Tuesday, January 23, 2018

FTR: Shorter-haul intermodal declines slightly


Tuesday, April 20, 2010
Domestic intermodal equipment moving less than 1,000 miles accounted for 42 percent of total North American domestic equipment revenue moves, down 1 percent from the same period in 2009.  Similarly, movements of less than 1,500 miles also declined in importance by 1.2 percent during the same period.
Domestic intermodal equipment moving less than 1,000 miles accounted for 42 percent of total North American domestic equipment revenue moves, down 1 percent from the same period in 2009. Similarly, movements of less than 1,500 miles also declined in importance by 1.2 percent during the same period.

NASHVILLE, Ind. — The share of domestic intermodal revenue movements accounted for by moves of 1,000 miles or less has declined in the past year, a recent analysis by FTR Associates shows.

Domestic intermodal equipment moving less than 1,000 miles accounted for 42 percent of total North American domestic equipment revenue moves, down 1 percent from the same period in 2009.  Similarly, movements of less than 1,500 miles also declined in importance by 1.2 percent during the same period.

“Given the recent emphasis placed on shorter-haul markets by major intermodal players and the eastern railroads, these results are somewhat surprising” said Lawrence Gross, senior consultant for FTR and author of the analysis.  “The number of domestic equipment revenue movements of less than 1,500 miles in Q4 2009 was lower than 12 months earlier, even as such movements of greater than 1,500 miles increased.”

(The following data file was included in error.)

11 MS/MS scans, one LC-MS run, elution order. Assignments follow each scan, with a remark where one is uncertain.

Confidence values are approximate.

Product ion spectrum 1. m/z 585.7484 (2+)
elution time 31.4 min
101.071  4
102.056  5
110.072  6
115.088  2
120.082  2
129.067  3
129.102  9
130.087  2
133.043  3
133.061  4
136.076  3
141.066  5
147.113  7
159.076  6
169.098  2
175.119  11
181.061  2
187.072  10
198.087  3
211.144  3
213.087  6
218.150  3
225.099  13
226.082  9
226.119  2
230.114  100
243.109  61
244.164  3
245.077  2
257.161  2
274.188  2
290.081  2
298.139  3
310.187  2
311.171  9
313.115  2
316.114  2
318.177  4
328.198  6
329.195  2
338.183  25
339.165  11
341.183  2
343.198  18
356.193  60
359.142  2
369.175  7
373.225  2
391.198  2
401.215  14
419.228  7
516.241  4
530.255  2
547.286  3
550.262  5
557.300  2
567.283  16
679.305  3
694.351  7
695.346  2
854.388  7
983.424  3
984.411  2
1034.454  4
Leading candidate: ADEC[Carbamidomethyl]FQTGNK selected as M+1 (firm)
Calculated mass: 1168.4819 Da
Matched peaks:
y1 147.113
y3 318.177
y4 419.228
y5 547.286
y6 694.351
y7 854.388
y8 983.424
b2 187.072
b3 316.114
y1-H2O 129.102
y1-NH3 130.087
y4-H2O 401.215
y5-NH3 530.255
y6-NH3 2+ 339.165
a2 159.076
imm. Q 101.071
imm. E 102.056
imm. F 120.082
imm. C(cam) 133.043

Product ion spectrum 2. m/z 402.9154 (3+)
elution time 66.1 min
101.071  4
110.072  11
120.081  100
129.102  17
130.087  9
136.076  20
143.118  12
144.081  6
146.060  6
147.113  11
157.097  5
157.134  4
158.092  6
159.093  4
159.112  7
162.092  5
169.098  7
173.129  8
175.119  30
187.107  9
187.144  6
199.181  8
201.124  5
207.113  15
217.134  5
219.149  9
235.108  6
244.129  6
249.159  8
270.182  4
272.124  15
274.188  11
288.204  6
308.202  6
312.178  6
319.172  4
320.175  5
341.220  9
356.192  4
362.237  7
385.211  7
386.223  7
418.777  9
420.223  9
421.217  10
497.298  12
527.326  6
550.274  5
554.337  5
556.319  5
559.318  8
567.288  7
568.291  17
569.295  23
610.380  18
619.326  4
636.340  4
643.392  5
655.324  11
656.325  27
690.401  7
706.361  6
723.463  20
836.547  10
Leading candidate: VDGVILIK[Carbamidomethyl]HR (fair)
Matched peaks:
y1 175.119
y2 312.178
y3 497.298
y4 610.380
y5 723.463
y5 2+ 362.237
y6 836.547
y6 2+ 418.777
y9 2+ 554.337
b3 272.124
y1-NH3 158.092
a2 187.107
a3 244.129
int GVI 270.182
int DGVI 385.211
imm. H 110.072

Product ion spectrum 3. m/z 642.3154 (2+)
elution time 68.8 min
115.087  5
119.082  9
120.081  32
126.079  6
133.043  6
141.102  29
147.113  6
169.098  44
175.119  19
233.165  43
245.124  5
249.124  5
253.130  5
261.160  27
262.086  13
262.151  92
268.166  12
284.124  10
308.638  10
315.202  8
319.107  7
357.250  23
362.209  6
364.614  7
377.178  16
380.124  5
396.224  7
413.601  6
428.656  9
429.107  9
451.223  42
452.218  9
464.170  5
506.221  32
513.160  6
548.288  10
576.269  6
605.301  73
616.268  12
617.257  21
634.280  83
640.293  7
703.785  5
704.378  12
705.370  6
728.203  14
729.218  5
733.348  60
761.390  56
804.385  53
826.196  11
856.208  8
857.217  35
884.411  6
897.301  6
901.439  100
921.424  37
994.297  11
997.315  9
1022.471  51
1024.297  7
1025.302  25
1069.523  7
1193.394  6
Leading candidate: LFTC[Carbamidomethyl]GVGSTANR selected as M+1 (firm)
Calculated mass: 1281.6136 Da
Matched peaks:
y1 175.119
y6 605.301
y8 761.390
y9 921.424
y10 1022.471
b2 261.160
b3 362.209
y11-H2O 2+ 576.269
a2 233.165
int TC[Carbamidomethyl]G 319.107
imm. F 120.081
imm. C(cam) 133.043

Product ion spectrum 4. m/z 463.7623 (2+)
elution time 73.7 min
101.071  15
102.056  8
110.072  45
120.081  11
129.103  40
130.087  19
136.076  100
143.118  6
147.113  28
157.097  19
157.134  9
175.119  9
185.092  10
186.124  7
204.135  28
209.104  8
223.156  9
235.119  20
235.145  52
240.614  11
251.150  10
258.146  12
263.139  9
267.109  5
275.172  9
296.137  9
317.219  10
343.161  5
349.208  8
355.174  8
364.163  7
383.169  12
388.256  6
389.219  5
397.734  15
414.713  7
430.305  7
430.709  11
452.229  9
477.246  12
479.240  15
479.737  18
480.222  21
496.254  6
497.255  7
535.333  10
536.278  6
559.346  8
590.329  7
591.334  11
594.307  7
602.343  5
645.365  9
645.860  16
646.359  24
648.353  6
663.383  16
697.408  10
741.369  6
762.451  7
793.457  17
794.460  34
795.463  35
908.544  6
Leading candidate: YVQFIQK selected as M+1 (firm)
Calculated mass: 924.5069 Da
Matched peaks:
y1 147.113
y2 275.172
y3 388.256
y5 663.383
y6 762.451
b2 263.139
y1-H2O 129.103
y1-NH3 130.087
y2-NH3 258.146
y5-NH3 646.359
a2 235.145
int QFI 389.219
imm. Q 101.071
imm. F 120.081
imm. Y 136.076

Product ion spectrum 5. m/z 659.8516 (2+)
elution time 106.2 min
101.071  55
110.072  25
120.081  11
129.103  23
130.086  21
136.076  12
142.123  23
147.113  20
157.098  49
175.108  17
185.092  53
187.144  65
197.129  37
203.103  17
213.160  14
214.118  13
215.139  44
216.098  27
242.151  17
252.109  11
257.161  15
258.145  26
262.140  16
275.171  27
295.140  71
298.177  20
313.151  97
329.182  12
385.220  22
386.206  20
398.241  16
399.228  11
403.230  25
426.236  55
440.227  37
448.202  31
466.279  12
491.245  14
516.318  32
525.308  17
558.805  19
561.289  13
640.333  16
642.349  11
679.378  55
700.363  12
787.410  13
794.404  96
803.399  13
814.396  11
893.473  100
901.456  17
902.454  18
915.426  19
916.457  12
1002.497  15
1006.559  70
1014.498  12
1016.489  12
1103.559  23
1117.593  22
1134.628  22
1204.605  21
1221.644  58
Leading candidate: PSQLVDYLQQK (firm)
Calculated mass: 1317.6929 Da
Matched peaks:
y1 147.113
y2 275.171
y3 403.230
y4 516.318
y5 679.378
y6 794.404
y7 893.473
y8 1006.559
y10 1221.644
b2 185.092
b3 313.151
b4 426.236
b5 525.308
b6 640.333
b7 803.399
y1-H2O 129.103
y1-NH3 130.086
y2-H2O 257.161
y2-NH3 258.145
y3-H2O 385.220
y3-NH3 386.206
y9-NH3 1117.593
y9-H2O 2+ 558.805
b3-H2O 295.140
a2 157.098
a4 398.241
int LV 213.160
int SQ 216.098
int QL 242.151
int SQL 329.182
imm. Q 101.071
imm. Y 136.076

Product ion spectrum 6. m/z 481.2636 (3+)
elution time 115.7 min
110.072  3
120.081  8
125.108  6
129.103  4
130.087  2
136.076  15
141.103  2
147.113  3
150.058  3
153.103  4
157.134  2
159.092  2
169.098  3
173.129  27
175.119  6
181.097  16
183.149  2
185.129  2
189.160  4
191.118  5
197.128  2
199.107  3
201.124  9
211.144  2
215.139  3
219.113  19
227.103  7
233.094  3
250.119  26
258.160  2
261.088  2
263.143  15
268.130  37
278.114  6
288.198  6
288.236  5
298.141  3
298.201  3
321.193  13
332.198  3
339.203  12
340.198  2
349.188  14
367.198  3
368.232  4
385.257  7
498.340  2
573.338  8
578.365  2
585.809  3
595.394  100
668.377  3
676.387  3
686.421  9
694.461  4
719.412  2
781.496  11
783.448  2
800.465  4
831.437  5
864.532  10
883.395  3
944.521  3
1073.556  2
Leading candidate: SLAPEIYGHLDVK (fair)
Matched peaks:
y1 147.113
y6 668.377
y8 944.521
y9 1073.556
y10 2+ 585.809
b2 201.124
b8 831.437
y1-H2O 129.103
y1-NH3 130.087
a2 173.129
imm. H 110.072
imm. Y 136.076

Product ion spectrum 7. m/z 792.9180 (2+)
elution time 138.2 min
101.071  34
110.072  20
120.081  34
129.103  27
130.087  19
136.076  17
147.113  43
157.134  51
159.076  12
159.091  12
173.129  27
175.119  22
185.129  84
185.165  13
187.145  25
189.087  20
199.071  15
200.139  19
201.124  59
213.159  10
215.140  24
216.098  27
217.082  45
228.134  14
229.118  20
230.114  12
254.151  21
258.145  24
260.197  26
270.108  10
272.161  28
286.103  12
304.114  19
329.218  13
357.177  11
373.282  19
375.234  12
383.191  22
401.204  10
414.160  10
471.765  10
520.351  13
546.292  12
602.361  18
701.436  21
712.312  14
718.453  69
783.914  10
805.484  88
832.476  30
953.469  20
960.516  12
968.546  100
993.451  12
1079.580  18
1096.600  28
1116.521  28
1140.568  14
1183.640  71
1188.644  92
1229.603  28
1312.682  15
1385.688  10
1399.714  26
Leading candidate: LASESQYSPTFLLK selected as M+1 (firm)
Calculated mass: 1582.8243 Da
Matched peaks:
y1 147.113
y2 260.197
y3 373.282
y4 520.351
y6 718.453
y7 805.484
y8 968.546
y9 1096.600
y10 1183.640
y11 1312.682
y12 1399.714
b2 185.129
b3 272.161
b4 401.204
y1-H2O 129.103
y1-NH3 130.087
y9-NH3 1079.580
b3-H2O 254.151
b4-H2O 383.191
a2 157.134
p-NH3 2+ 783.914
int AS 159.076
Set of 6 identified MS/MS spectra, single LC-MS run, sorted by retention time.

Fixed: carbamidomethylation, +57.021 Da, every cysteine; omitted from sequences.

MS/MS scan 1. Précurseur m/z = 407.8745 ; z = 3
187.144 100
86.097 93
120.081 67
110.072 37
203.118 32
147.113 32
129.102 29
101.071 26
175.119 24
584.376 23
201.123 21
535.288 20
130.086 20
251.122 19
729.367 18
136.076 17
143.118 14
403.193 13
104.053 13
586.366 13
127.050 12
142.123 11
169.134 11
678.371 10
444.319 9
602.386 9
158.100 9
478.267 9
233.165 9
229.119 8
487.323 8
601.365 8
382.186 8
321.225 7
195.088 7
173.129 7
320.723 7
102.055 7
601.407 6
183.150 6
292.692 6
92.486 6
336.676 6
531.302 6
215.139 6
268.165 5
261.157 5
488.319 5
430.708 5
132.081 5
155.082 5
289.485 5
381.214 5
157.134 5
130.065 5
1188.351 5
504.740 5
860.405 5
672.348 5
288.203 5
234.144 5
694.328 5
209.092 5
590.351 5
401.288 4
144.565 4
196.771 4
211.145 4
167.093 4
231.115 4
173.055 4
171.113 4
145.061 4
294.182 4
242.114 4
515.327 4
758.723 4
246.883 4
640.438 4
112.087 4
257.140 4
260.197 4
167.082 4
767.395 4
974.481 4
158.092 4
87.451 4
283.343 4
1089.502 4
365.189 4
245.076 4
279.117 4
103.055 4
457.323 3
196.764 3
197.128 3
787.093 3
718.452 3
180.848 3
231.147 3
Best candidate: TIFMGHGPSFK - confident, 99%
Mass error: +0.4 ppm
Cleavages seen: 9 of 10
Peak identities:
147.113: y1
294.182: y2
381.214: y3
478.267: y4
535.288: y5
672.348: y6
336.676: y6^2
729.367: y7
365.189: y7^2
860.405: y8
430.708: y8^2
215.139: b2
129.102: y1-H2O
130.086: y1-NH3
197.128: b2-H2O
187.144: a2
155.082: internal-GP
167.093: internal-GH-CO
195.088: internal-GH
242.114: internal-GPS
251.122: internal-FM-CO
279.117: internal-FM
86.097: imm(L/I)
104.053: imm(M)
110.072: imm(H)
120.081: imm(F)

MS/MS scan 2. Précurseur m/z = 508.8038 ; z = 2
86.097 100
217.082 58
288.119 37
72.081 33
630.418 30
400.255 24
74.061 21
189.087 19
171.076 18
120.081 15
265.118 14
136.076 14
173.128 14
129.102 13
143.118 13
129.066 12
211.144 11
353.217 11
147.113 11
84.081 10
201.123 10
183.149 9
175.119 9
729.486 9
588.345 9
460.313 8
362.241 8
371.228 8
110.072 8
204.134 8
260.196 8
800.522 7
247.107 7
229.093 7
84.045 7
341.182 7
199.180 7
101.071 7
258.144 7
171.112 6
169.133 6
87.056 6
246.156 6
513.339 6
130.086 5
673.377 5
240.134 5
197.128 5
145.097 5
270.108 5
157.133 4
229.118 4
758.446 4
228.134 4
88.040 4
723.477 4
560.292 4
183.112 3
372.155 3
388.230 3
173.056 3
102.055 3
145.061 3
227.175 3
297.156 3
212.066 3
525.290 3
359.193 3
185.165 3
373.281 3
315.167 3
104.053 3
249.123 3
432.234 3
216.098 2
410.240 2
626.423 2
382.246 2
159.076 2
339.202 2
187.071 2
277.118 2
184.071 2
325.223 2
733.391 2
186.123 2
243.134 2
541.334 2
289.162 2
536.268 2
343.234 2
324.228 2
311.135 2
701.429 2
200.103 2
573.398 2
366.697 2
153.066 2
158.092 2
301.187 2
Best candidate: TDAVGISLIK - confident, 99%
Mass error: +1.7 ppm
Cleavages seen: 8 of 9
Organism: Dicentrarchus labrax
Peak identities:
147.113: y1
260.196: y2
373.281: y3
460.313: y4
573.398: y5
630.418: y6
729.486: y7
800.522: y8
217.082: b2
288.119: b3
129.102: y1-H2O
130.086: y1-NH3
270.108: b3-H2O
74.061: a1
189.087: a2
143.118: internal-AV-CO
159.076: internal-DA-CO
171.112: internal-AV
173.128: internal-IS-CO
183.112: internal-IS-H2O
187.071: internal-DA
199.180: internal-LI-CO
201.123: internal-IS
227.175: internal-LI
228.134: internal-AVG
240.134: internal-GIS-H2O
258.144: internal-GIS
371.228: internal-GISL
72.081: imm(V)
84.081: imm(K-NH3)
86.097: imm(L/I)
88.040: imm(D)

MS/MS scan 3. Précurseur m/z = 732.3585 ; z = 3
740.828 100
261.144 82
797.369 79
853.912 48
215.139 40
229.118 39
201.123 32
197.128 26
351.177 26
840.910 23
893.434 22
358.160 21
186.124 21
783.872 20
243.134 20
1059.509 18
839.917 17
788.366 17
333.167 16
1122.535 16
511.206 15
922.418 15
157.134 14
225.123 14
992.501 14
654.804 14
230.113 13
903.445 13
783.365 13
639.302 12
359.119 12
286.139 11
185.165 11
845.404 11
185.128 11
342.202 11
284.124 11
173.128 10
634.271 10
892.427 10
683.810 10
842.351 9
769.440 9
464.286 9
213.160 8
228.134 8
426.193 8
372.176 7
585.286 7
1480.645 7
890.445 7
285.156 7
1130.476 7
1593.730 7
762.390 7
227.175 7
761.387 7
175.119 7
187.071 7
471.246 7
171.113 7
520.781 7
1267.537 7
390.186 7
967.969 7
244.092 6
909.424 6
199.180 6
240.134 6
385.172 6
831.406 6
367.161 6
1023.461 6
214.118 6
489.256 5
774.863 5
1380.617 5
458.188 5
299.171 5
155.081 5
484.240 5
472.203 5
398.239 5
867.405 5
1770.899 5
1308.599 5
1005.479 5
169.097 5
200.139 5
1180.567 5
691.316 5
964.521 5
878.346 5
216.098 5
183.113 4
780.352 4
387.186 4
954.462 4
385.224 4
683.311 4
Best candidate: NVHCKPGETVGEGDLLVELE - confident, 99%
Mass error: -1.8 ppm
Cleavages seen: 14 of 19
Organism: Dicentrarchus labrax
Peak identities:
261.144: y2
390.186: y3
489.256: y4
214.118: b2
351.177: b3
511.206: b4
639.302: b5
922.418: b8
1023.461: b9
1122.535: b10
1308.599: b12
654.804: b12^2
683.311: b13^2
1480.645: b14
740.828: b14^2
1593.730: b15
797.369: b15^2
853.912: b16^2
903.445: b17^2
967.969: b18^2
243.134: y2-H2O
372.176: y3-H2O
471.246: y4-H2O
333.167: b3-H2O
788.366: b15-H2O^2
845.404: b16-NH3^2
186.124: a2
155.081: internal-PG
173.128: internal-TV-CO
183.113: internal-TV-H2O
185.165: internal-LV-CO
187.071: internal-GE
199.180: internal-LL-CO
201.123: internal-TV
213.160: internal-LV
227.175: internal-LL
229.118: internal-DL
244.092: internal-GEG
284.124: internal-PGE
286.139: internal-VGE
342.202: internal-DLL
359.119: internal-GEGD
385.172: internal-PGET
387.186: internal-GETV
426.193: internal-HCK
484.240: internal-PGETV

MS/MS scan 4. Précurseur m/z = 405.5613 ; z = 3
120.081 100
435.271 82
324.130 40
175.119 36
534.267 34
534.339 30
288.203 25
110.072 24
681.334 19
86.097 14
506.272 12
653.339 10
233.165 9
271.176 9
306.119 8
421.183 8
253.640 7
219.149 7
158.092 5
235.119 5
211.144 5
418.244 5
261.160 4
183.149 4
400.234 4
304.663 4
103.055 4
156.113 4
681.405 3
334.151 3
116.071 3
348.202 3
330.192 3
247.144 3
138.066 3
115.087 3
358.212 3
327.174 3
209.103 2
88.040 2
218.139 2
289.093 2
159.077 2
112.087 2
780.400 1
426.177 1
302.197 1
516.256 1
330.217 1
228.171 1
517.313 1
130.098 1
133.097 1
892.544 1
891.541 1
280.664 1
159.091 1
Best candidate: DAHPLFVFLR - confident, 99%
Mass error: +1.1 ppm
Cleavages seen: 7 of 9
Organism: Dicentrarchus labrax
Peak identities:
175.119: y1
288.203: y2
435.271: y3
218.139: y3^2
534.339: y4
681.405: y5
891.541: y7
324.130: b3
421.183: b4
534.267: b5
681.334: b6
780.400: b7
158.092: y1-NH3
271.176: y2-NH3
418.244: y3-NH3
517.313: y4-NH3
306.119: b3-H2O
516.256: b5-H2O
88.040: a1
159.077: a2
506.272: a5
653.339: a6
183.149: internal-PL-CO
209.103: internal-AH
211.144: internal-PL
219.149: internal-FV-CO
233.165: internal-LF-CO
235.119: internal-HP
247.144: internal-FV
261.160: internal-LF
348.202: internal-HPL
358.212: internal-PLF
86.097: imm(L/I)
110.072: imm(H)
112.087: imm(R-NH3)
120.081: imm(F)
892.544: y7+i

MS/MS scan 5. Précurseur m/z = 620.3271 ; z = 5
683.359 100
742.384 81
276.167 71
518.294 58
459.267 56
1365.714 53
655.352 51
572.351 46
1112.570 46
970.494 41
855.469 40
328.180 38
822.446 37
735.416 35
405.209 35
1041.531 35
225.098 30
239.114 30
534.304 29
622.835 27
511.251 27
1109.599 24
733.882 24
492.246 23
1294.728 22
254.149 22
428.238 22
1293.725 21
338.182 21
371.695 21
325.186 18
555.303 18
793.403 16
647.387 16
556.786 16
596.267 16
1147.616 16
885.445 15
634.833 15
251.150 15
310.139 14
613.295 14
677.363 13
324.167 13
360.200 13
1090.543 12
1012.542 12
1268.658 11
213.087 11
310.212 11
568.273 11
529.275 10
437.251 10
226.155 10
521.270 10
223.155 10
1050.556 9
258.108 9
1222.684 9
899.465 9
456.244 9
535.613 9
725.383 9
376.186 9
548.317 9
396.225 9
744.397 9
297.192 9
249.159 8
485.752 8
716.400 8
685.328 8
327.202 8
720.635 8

Domestic intermodal equipment consists of trailers plus containers of 48 and 53 feet in length.  The analysis, which is based upon Intermodal Association of North America (IANA) ETSO data, is contained in the April 2010 issue of FTR’s Intermodal Monthly Update.

According to Gross, the study also revealed another interesting factor. 

“Domestic intermodal is particularly weak in the 1,000 to 2,000 mile range. This accounts for a far lower percentage of movements than either the 750 to 1,000 mile range or the 2,000 to 2,500 mile range,’ Gross said. “We believe this is because most moves of between one and two thousand miles involve more than one railroad and the need to interchange impedes intermodal’s ability to compete.”

FTR Associates publishes the Intermodal Monthly Update and has been in transportation forecasting for more than 20 years. The company’s U.S. Freight Model collects and analyzes all data likely to impact freight movement and demand, incorporating specific characteristics for over 200 commodity groups. In addition to intermodal, FTR Associates’ forecast reports cover trucking and rail transportation.

Kevin Jones of The Trucker staff can be reached for comment at kevinj@thetrucker.com.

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